Omar Apollo, R&B singer: ‘Growing up, people called me insults. But on the internet, people are very open’ | Music

OWhen he self-released Ugotme, a sultry R&B love song with echoes of D’Angelo, Omar Apollo was so broke he had to ask a friend to lend him the $30 listing fee to get his track on Spotify. “I still have a little screenshot of him sending me money. He says, ‘Invest in your future,'” he laughs.

Over the next half-decade, Apollo amassed a dedicated fan base under the music’s sway filled with unrequited feelings, youthful insecurities, and odd moments of affected arrogance. Typical of his generation, he twirls between genres: his musical riffs on Quincy Jones productions of the 1980s, Prince, Parliament and the charged psych-soul of Frank Ocean. On his debut album Ivory, he also draws on the folk palette of Laurel Canyon, 1990s alternative rock and pop titans such as Post Malone, and collaborated with producers such as Pharrell Williams, who worked on the latest single, Tamagotchi, a Latin American. sharp track with harsh trap beats and bragging bags.

He was just days away from filming the music video for Ivory’s debut single when he scrapped the entire first version of the record. “I realized I had to shoot the album and be excited to promote these songs and I just wasn’t,” he says. His disdain wasn’t because the songs were bad; the album had been done too quickly and there were too many cooks. “I’m really glad I did it,” he said.

The 24-year-old talks about California where, in typical Los Angeles style, it looks like he’s driving somewhere. After starting it again, he has now finished Ivory. “I imagined how my music would sound in a big room with songs like Go Away and Petrified, which have these bigger choruses,” he says. “It’s also about allowing what I say to be digested and breathing, I learned that from Sade. But I think my ear just wants to hear those great songs right now.

Apollo grew up in Hobart, Indiana, which he describes as “flat, with lots of parking lots, farmland, and cornfields.” His father emigrated from Mexico to the United States, working in construction and then as a chef before his sister introduced him to his future wife. “She sent him a picture of my mom and a note that said, ‘You should talk to her. She’s cute and she likes you. He went back to Mexico and I think three weeks after they met, they got together. are married. All three later moved to Indiana, where Apollo was born.

His family was not wealthy; his parents often had two jobs. At home, they played melodramatic ballads in Spanish “where these guys and girls sounded like they were crying to a song,” he says. “Now the first thing I go to when I write is these unrequited love songs. I think that’s just inside of me. He started playing guitar when he was 11 and was also an avid dancer.In third grade, he danced with the Ballet Folklórico de México de Amalia Hernández, a prestigious folk dance company based in Mexico City.

Many men in music would balk at the idea of ​​doing choreography, but Apollo often peppers his performances and videos with routines. “I grew up dancing with women and the men all thought it was too expressive,” he says. “They were too masculine. I always liked him. I’ve never been afraid of that.” He’s also not ashamed to express his homosexuality in his music. Although he doesn’t like to label his sexuality, many songs on Ivory are about relationships with men.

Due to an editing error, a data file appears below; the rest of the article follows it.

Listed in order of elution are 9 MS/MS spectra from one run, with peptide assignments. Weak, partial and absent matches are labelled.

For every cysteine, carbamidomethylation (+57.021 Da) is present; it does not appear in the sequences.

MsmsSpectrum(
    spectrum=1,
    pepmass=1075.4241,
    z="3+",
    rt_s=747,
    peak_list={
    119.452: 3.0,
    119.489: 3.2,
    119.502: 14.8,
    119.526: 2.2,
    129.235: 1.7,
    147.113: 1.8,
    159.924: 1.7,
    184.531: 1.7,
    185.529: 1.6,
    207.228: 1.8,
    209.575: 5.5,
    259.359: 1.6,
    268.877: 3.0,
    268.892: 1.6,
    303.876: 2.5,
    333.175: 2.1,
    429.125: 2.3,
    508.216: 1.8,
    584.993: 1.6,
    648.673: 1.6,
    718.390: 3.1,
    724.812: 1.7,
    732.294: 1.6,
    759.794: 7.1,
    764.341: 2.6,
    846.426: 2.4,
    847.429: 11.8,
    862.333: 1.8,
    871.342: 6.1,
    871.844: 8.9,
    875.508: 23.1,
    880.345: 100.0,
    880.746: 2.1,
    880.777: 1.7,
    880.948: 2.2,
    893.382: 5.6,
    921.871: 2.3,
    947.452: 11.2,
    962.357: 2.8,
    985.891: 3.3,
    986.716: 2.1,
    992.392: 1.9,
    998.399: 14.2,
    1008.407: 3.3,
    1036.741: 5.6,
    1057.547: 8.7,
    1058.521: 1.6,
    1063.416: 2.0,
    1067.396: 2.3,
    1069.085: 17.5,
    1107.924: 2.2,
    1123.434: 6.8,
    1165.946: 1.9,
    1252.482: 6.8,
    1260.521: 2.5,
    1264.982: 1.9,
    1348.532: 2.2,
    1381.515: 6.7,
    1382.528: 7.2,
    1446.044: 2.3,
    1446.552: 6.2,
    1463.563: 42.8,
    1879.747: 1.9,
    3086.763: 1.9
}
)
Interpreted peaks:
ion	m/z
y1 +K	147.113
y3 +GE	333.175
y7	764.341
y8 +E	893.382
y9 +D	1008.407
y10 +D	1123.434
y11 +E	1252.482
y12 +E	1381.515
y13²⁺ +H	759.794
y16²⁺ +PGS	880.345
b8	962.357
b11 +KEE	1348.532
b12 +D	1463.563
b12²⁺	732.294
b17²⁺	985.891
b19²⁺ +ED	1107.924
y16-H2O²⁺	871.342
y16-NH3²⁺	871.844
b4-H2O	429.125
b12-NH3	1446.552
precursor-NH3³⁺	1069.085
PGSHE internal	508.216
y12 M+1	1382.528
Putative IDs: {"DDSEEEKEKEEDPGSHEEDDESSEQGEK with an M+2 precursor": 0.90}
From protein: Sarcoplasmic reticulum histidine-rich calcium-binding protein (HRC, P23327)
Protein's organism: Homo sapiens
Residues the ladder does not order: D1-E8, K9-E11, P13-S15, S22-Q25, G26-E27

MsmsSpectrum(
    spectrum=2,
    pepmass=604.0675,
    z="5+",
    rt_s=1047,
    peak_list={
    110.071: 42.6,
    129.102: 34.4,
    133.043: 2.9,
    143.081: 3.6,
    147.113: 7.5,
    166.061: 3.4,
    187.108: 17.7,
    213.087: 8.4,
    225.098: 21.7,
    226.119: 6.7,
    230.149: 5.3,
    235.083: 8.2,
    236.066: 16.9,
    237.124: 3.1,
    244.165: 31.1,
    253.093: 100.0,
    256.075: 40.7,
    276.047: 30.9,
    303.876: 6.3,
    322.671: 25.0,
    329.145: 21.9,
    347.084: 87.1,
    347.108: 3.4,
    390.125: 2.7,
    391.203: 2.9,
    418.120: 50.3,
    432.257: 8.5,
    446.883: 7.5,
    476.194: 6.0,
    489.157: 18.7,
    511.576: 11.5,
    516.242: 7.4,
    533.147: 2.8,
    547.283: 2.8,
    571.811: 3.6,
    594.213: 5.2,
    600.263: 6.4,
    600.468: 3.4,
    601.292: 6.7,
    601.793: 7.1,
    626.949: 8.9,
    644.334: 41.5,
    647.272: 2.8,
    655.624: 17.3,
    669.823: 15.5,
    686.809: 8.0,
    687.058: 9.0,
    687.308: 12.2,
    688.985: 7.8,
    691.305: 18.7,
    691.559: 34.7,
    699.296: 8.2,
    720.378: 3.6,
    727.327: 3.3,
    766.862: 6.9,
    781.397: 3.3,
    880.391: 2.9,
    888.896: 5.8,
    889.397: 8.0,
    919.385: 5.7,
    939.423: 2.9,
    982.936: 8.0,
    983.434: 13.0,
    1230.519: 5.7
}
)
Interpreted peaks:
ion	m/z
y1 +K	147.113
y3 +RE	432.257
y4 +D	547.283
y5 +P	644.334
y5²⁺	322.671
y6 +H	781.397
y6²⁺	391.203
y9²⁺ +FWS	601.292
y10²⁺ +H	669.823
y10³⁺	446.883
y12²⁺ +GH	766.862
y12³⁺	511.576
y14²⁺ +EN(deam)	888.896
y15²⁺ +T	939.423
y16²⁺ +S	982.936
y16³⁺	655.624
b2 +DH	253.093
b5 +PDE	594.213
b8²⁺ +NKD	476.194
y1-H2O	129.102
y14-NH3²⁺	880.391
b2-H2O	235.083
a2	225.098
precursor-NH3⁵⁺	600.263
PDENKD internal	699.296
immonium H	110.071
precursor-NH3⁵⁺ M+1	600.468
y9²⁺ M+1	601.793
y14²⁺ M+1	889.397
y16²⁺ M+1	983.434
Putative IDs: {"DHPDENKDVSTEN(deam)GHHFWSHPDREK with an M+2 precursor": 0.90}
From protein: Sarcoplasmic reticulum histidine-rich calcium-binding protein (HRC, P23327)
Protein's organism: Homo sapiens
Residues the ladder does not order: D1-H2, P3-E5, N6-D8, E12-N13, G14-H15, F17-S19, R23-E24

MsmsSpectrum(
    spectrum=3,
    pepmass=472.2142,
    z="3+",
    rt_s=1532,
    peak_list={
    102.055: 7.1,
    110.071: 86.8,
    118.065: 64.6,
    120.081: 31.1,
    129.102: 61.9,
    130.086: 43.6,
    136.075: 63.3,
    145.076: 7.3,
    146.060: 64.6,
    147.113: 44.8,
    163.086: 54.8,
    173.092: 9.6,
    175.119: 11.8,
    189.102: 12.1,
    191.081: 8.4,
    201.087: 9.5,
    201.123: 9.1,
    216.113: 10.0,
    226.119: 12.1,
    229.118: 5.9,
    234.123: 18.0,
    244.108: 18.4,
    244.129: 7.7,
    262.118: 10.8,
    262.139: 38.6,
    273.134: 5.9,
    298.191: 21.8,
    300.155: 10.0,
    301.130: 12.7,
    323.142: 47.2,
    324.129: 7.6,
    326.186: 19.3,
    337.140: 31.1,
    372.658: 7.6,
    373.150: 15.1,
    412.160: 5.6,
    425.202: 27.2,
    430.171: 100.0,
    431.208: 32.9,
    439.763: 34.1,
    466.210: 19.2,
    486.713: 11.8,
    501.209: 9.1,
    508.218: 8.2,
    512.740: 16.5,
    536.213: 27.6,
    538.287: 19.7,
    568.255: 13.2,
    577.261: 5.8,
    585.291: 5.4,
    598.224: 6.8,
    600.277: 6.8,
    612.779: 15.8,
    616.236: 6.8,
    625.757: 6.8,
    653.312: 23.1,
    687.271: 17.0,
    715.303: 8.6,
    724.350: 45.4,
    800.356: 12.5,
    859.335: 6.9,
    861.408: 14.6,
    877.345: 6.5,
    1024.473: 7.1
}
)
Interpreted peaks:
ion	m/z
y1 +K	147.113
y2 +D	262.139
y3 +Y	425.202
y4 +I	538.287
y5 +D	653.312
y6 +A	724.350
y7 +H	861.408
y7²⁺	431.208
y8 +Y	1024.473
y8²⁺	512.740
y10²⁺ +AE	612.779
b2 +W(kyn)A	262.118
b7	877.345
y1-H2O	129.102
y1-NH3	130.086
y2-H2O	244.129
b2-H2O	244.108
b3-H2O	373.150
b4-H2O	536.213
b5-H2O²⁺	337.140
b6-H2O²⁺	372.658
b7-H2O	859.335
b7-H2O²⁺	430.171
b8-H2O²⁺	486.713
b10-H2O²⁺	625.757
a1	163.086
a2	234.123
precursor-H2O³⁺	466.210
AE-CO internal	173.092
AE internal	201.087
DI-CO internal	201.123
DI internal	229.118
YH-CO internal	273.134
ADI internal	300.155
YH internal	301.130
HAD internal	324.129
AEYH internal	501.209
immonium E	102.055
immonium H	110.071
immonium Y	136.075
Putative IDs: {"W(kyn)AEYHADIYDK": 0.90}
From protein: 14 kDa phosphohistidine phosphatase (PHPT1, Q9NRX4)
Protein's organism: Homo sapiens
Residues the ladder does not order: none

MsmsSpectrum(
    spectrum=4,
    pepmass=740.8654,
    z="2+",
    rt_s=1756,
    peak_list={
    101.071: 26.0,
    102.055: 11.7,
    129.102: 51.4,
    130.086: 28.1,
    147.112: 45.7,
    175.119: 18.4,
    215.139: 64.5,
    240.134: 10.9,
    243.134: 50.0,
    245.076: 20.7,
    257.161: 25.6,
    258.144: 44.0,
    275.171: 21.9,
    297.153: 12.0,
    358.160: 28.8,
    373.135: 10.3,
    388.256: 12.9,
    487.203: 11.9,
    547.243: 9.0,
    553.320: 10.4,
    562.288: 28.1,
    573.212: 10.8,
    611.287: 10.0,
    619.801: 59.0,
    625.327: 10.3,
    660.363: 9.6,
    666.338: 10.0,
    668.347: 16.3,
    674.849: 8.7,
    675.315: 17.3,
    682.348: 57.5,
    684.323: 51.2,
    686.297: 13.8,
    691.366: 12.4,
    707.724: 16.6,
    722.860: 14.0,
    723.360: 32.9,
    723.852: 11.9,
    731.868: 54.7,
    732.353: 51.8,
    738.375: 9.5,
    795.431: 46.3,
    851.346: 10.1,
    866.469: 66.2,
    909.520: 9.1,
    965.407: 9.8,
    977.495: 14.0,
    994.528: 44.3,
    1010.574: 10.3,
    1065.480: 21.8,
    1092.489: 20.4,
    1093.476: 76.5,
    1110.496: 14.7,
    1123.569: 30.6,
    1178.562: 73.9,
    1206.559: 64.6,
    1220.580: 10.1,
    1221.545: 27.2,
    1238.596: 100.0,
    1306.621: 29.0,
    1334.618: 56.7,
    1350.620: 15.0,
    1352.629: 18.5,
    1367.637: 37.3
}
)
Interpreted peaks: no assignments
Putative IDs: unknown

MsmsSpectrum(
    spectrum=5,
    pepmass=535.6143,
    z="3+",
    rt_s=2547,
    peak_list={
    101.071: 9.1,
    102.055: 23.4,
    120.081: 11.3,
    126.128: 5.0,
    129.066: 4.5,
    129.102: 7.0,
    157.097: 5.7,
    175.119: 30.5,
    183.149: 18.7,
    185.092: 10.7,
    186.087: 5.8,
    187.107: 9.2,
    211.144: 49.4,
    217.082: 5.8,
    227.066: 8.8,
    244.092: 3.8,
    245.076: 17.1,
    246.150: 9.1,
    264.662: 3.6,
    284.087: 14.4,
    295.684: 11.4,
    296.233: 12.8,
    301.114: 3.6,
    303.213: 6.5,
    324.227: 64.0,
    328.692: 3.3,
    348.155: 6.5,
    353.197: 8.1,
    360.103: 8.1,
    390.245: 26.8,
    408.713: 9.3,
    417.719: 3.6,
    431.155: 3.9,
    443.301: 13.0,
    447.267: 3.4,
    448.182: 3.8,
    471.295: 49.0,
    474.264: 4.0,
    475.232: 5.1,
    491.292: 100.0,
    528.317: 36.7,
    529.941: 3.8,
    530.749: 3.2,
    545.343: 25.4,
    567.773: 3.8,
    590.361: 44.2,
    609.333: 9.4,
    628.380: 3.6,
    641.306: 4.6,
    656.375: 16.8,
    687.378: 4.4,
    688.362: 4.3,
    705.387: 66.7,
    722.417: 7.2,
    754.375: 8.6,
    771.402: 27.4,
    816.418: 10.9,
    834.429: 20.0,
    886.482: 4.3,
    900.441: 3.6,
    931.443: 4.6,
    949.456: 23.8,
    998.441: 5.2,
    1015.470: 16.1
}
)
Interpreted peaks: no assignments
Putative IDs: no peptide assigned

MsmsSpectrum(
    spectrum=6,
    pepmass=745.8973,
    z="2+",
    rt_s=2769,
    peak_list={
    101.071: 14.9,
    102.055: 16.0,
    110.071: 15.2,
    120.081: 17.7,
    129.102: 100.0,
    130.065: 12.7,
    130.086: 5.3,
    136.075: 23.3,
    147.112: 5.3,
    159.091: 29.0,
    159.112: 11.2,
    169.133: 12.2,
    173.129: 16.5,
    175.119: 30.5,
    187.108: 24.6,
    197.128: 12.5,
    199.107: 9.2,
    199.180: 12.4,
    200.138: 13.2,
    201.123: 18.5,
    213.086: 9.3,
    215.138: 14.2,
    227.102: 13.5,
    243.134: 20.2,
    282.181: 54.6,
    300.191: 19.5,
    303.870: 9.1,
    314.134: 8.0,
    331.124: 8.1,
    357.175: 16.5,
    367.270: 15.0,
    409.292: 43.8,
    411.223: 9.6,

‘It’s crazy that there’s a place for us now’… Omar Apollo. Photography: Rodrigo Alvarez

He’s cautious when talking about this part of his personal life and shirks one of my questions by saying, “I’d rather just make music and talk about what I want to talk about.” When I suggest that it’s still a novelty to hear same-sex love songs, however, he becomes more candid: “I’ve heard [homophobic] shit in my hometown for sure. Growing up, people called me insults. But on the Internet, people are very open. I’ve never seen anything wrong with gay love songs.

He’s also open when talking about his Mexican-American heritage. “When I was in high school and wanted to start music, I thought people wouldn’t take me seriously because of it,” he says. “But there is a new generation of Latino artists raised in the United States but whose families come from Colombia, Mexico, Ecuador. They have this mix of culture. It’s crazy that there is a place for us now.

Yet the rise of anti-Mexican rhetoric during the Trump presidency was heartbreaking. “I was like, ‘Wow, there’s a lot of racist people around me that I see every day and you’re all stupid as shit.’ It also made me aware of a lot of bullshit growing up, stuff like my teacher telling me I couldn’t speak Spanish because I was in America He didn’t really notice a change since the election of Biden: “I’ve been home making music, so I’m going to have to get back to you on that.”

In fact, he’s still working on material for an upcoming deluxe release of the album. “Even though I’ve produced my songs in the past, this album really taught me how to produce,” he says. “I feel like there’s a whole world that I haven’t even touched yet.” Given the brightness of his current world, it’s a tantalizing thought.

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